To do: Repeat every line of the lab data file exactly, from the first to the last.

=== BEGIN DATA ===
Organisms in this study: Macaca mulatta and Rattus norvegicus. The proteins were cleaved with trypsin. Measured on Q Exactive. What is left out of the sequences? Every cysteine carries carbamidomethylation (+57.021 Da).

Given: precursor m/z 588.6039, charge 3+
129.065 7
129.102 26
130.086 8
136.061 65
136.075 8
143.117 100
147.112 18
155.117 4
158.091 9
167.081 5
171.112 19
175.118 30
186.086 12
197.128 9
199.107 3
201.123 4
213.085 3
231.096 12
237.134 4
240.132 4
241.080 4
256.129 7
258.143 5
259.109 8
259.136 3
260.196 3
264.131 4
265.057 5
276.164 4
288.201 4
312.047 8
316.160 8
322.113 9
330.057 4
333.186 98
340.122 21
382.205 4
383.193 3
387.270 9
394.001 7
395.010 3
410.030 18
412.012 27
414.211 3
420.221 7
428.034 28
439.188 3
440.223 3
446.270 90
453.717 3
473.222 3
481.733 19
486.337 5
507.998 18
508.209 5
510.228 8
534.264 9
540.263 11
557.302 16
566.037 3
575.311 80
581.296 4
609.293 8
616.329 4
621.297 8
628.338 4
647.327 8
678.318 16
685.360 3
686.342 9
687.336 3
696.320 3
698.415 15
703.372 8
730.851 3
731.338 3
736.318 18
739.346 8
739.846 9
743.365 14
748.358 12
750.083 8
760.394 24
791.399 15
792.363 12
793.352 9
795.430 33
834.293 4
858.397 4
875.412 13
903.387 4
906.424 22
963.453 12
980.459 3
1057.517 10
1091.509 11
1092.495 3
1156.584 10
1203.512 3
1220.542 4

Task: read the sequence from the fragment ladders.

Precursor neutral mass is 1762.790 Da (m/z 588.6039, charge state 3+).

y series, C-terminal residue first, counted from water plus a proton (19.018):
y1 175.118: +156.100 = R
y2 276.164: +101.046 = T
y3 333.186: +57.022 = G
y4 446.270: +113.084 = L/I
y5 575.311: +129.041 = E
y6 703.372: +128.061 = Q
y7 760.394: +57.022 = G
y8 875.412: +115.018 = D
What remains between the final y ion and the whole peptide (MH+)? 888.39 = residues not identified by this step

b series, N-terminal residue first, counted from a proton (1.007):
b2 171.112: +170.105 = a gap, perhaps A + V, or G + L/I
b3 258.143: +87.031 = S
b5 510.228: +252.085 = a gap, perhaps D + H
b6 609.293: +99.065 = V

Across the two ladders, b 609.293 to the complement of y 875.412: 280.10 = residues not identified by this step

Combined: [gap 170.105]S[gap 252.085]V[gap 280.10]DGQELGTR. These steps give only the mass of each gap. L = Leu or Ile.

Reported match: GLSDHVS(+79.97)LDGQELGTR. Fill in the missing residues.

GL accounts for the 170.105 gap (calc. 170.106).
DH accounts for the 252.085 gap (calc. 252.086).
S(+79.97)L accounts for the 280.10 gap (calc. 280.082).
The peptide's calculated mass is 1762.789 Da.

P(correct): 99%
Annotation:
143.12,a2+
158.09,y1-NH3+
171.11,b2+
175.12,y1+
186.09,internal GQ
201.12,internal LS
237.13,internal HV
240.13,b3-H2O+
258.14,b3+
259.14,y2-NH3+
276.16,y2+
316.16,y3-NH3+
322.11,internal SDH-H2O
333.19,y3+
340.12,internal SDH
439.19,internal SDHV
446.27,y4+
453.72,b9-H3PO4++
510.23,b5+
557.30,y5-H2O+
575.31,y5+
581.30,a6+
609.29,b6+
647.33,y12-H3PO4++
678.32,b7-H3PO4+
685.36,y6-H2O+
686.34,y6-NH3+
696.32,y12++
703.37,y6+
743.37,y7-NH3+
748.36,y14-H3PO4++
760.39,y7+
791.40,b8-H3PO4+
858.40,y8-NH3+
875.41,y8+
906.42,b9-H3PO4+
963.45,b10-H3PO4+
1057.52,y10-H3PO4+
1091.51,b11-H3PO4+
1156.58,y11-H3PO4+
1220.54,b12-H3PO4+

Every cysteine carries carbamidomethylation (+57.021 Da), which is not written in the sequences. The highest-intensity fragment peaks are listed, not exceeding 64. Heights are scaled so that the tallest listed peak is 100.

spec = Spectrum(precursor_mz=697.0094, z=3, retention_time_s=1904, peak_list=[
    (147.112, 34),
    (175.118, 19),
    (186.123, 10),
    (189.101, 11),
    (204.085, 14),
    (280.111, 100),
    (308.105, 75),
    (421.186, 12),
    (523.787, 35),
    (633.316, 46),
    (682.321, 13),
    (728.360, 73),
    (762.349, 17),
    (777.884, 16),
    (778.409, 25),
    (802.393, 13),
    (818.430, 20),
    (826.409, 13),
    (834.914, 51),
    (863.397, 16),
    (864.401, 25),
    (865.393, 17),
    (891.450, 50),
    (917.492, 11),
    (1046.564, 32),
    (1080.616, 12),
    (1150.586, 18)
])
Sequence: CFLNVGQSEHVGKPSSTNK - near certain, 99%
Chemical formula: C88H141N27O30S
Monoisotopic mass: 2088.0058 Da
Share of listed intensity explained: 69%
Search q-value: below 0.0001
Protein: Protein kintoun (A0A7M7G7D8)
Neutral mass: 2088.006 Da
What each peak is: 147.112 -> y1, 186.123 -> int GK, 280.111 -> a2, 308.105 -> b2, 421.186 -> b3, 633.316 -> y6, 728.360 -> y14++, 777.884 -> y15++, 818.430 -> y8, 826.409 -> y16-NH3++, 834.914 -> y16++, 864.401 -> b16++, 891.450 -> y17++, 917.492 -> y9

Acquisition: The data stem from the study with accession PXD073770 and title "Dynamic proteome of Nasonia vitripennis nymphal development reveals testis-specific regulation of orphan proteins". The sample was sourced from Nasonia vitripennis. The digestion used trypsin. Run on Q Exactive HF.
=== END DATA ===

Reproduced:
Organisms in this study: Macaca mulatta and Rattus norvegicus. The proteins were cleaved with trypsin. Measured on Q Exactive. What is left out of the sequences? Every cysteine carries carbamidomethylation (+57.021 Da).

Given: precursor m/z 588.6039, charge 3+
129.065 7
129.102 26
130.086 8
136.061 65
136.075 8
143.117 100
147.112 18
155.117 4
158.091 9
167.081 5
171.112 19
175.118 30
186.086 12
197.128 9
199.107 3
201.123 4
213.085 3
231.096 12
237.134 4
240.132 4
241.080 4
256.129 7
258.143 5
259.109 8
259.136 3
260.196 3
264.131 4
265.057 5
276.164 4
288.201 4
312.047 8
316.160 8
322.113 9
330.057 4
333.186 98
340.122 21
382.205 4
383.193 3
387.270 9
394.001 7
395.010 3
410.030 18
412.012 27
414.211 3
420.221 7
428.034 28
439.188 3
440.223 3
446.270 90
453.717 3
473.222 3
481.733 19
486.337 5
507.998 18
508.209 5
510.228 8
534.264 9
540.263 11
557.302 16
566.037 3
575.311 80
581.296 4
609.293 8
616.329 4
621.297 8
628.338 4
647.327 8
678.318 16
685.360 3
686.342 9
687.336 3
696.320 3
698.415 15
703.372 8
730.851 3
731.338 3
736.318 18
739.346 8
739.846 9
743.365 14
748.358 12
750.083 8
760.394 24
791.399 15
792.363 12
793.352 9
795.430 33
834.293 4
858.397 4
875.412 13
903.387 4
906.424 22
963.453 12
980.459 3
1057.517 10
1091.509 11
1092.495 3
1156.584 10
1203.512 3
1220.542 4

Task: read the sequence from the fragment ladders.

Precursor neutral mass is 1762.790 Da (m/z 588.6039, charge state 3+).

y series, C-terminal residue first, counted from water plus a proton (19.018):
y1 175.118: +156.100 = R
y2 276.164: +101.046 = T
y3 333.186: +57.022 = G
y4 446.270: +113.084 = L/I
y5 575.311: +129.041 = E
y6 703.372: +128.061 = Q
y7 760.394: +57.022 = G
y8 875.412: +115.018 = D
What remains between the final y ion and the whole peptide (MH+)? 888.39 = residues not identified by this step

b series, N-terminal residue first, counted from a proton (1.007):
b2 171.112: +170.105 = a gap, perhaps A + V, or G + L/I
b3 258.143: +87.031 = S
b5 510.228: +252.085 = a gap, perhaps D + H
b6 609.293: +99.065 = V

Across the two ladders, b 609.293 to the complement of y 875.412: 280.10 = residues not identified by this step

Combined: [gap 170.105]S[gap 252.085]V[gap 280.10]DGQELGTR. These steps give only the mass of each gap. L = Leu or Ile.

Reported match: GLSDHVS(+79.97)LDGQELGTR. Fill in the missing residues.

GL accounts for the 170.105 gap (calc. 170.106).
DH accounts for the 252.085 gap (calc. 252.086).
S(+79.97)L accounts for the 280.10 gap (calc. 280.082).
The peptide's calculated mass is 1762.789 Da.

P(correct): 99%
Annotation:
143.12,a2+
158.09,y1-NH3+
171.11,b2+
175.12,y1+
186.09,internal GQ
201.12,internal LS
237.13,internal HV
240.13,b3-H2O+
258.14,b3+
259.14,y2-NH3+
276.16,y2+
316.16,y3-NH3+
322.11,internal SDH-H2O
333.19,y3+
340.12,internal SDH
439.19,internal SDHV
446.27,y4+
453.72,b9-H3PO4++
510.23,b5+
557.30,y5-H2O+
575.31,y5+
581.30,a6+
609.29,b6+
647.33,y12-H3PO4++
678.32,b7-H3PO4+
685.36,y6-H2O+
686.34,y6-NH3+
696.32,y12++
703.37,y6+
743.37,y7-NH3+
748.36,y14-H3PO4++
760.39,y7+
791.40,b8-H3PO4+
858.40,y8-NH3+
875.41,y8+
906.42,b9-H3PO4+
963.45,b10-H3PO4+
1057.52,y10-H3PO4+
1091.51,b11-H3PO4+
1156.58,y11-H3PO4+
1220.54,b12-H3PO4+

Every cysteine carries carbamidomethylation (+57.021 Da), which is not written in the sequences. The highest-intensity fragment peaks are listed, not exceeding 64. Heights are scaled so that the tallest listed peak is 100.

spec = Spectrum(precursor_mz=697.0094, z=3, retention_time_s=1904, peak_list=[
    (147.112, 34),
    (175.118, 19),
    (186.123, 10),
    (189.101, 11),
    (204.085, 14),
    (280.111, 100),
    (308.105, 75),
    (421.186, 12),
    (523.787, 35),
    (633.316, 46),
    (682.321, 13),
    (728.360, 73),
    (762.349, 17),
    (777.884, 16),
    (778.409, 25),
    (802.393, 13),
    (818.430, 20),
    (826.409, 13),
    (834.914, 51),
    (863.397, 16),
    (864.401, 25),
    (865.393, 17),
    (891.450, 50),
    (917.492, 11),
    (1046.564, 32),
    (1080.616, 12),
    (1150.586, 18)
])
Sequence: CFLNVGQSEHVGKPSSTNK - near certain, 99%
Chemical formula: C88H141N27O30S
Monoisotopic mass: 2088.0058 Da
Share of listed intensity explained: 69%
Search q-value: below 0.0001
Protein: Protein kintoun (A0A7M7G7D8)
Neutral mass: 2088.006 Da
What each peak is: 147.112 -> y1, 186.123 -> int GK, 280.111 -> a2, 308.105 -> b2, 421.186 -> b3, 633.316 -> y6, 728.360 -> y14++, 777.884 -> y15++, 818.430 -> y8, 826.409 -> y16-NH3++, 834.914 -> y16++, 864.401 -> b16++, 891.450 -> y17++, 917.492 -> y9

Acquisition: The data stem from the study with accession PXD073770 and title "Dynamic proteome of Nasonia vitripennis nymphal development reveals testis-specific regulation of orphan proteins". The sample was sourced from Nasonia vitripennis. The digestion used trypsin. Run on Q Exactive HF.